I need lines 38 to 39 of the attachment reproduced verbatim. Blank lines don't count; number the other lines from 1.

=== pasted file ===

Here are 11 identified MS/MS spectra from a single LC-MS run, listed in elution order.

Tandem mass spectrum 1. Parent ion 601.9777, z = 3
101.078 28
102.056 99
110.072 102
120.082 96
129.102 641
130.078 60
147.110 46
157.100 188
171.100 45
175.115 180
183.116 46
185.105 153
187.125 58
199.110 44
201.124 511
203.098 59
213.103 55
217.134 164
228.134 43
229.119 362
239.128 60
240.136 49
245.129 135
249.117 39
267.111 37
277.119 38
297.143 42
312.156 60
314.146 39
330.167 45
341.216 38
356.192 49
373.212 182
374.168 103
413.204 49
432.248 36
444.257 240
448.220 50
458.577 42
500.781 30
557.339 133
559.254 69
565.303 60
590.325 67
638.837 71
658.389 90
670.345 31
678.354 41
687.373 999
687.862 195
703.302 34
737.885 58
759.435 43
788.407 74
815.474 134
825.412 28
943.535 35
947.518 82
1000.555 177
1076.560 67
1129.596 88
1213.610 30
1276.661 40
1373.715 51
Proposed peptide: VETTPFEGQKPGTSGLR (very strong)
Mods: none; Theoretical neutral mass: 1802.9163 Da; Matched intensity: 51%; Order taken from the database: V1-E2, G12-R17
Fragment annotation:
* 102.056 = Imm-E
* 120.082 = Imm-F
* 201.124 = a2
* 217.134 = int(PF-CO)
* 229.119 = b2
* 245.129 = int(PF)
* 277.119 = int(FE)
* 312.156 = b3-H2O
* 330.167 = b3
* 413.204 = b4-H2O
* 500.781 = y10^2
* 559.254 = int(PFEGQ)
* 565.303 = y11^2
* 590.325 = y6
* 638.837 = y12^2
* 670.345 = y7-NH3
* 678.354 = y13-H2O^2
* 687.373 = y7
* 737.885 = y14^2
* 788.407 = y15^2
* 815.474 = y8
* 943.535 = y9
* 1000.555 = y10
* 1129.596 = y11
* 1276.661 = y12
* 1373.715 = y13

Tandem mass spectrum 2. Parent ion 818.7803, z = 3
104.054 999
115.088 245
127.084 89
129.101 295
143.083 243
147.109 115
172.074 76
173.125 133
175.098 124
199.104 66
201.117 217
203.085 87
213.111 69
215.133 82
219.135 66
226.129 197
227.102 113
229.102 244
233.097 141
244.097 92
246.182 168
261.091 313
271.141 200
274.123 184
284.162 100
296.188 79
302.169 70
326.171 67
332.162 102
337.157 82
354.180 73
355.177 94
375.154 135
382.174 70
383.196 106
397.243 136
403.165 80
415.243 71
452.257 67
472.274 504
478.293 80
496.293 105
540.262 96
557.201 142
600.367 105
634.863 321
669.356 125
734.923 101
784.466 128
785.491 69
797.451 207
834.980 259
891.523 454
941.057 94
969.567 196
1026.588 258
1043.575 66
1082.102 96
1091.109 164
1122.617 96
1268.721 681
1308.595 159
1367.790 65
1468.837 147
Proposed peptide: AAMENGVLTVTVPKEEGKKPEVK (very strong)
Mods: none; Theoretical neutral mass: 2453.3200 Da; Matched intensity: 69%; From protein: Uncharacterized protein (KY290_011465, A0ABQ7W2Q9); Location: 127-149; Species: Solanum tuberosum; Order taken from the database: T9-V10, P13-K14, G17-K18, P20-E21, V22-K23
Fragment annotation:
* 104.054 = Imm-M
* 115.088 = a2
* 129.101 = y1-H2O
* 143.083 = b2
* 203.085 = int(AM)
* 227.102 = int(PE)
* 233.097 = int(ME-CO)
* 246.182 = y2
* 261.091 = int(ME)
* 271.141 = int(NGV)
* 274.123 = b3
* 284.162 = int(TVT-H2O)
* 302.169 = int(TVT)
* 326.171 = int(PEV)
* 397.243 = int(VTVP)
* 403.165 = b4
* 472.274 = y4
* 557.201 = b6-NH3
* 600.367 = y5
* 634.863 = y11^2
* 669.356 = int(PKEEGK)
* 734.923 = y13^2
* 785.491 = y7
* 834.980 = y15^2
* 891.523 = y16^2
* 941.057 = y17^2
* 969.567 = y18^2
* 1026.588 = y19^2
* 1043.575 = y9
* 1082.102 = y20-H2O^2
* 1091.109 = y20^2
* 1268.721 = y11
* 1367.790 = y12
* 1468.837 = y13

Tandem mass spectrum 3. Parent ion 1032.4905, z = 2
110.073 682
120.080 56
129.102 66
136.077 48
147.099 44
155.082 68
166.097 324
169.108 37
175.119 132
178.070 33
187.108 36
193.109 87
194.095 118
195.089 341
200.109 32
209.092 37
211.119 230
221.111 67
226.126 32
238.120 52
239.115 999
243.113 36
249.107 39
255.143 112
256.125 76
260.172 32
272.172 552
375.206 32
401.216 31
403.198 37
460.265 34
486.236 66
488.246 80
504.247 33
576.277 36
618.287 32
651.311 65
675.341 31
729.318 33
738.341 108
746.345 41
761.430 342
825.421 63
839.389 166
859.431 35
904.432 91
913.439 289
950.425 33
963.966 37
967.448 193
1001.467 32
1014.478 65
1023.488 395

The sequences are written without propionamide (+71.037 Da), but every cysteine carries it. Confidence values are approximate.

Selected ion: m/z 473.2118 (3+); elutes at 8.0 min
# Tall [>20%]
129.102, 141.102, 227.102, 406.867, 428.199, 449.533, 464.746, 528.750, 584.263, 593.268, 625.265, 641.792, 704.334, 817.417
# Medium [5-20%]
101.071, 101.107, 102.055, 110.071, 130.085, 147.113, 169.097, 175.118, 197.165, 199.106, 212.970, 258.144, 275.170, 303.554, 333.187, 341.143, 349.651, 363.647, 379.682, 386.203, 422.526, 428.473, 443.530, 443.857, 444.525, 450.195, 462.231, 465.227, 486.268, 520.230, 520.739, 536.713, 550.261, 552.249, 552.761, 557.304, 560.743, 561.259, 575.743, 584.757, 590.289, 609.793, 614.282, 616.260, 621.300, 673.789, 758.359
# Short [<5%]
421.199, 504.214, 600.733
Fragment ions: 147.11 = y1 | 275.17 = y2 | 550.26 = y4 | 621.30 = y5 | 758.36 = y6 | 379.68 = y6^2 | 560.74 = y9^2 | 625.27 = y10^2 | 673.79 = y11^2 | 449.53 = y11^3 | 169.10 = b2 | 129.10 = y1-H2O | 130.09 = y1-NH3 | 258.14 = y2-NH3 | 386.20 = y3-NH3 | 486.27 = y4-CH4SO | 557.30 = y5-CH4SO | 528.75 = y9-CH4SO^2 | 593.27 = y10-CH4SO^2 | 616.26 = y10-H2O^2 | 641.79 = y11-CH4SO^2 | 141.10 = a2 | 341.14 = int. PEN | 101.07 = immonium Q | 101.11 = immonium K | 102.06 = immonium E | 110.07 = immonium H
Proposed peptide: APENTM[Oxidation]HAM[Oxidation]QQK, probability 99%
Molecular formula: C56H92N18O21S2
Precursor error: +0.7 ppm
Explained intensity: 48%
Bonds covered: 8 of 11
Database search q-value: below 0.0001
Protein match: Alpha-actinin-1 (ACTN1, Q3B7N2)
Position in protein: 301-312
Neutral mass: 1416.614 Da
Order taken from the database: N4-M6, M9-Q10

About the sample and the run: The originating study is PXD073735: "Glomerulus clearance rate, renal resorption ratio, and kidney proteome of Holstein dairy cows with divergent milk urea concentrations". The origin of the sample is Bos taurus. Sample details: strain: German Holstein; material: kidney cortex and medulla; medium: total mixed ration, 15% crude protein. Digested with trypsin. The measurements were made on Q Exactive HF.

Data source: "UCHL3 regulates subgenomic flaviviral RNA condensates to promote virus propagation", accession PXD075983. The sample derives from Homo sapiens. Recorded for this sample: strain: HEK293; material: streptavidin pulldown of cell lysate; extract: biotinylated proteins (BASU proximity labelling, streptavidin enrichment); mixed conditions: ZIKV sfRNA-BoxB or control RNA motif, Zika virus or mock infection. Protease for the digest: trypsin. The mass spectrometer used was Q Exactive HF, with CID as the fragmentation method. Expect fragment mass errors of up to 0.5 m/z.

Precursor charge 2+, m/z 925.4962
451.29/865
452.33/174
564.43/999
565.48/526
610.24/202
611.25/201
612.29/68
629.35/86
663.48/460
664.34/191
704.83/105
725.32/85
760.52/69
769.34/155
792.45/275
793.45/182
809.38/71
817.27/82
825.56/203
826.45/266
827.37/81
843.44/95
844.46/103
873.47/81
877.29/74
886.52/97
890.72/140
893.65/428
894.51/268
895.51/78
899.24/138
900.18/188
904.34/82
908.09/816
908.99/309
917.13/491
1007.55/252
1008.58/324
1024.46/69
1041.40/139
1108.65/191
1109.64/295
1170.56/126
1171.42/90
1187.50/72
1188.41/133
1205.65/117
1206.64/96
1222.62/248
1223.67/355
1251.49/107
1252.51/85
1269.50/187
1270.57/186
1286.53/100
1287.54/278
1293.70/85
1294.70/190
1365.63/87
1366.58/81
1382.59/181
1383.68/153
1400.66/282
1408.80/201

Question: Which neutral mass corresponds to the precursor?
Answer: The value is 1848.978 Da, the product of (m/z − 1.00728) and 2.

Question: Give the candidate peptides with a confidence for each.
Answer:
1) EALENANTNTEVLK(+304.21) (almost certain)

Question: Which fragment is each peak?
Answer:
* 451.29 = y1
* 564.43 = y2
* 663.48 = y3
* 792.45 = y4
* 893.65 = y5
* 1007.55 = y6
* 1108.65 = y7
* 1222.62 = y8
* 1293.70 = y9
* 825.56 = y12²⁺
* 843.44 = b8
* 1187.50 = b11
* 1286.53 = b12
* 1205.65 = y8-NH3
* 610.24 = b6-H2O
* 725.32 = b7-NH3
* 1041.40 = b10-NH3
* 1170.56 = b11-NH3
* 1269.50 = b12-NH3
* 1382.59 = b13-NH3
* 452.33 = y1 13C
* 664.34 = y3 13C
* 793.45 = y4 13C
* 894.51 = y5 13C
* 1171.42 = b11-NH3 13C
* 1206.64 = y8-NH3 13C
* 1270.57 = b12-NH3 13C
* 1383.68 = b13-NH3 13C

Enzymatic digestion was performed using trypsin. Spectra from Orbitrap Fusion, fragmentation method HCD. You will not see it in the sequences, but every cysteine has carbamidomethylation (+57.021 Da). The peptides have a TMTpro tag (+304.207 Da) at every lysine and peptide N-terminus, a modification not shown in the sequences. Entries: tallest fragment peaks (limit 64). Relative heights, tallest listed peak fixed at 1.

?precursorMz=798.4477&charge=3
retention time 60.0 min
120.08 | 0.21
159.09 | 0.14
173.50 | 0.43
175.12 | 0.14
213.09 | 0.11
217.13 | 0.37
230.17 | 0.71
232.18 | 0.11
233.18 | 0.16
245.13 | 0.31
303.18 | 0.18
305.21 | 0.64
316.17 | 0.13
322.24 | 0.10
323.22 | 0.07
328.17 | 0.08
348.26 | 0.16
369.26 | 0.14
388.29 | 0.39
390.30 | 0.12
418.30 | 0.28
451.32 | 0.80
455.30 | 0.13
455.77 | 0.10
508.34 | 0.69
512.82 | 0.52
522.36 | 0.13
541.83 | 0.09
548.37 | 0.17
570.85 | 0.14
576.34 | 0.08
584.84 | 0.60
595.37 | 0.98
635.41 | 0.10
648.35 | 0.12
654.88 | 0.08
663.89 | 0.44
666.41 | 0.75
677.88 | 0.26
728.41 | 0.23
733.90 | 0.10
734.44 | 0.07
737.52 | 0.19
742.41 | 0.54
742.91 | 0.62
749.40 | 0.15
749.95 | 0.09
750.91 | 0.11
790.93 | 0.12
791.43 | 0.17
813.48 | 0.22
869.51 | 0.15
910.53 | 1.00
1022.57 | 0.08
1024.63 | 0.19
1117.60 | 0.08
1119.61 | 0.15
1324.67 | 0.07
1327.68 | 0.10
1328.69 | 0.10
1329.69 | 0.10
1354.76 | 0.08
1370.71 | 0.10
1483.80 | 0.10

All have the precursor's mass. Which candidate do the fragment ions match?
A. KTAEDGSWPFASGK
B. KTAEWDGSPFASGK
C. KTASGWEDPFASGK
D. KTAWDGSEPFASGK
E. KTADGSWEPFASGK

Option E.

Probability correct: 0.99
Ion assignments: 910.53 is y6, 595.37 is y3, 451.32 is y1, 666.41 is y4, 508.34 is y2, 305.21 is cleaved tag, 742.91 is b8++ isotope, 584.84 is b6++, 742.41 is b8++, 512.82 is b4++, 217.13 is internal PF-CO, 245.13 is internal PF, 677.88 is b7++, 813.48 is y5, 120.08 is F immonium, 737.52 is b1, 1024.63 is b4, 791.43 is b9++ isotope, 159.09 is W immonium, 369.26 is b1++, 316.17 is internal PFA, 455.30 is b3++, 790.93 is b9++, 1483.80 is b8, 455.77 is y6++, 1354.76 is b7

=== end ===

432.248 36
444.257 240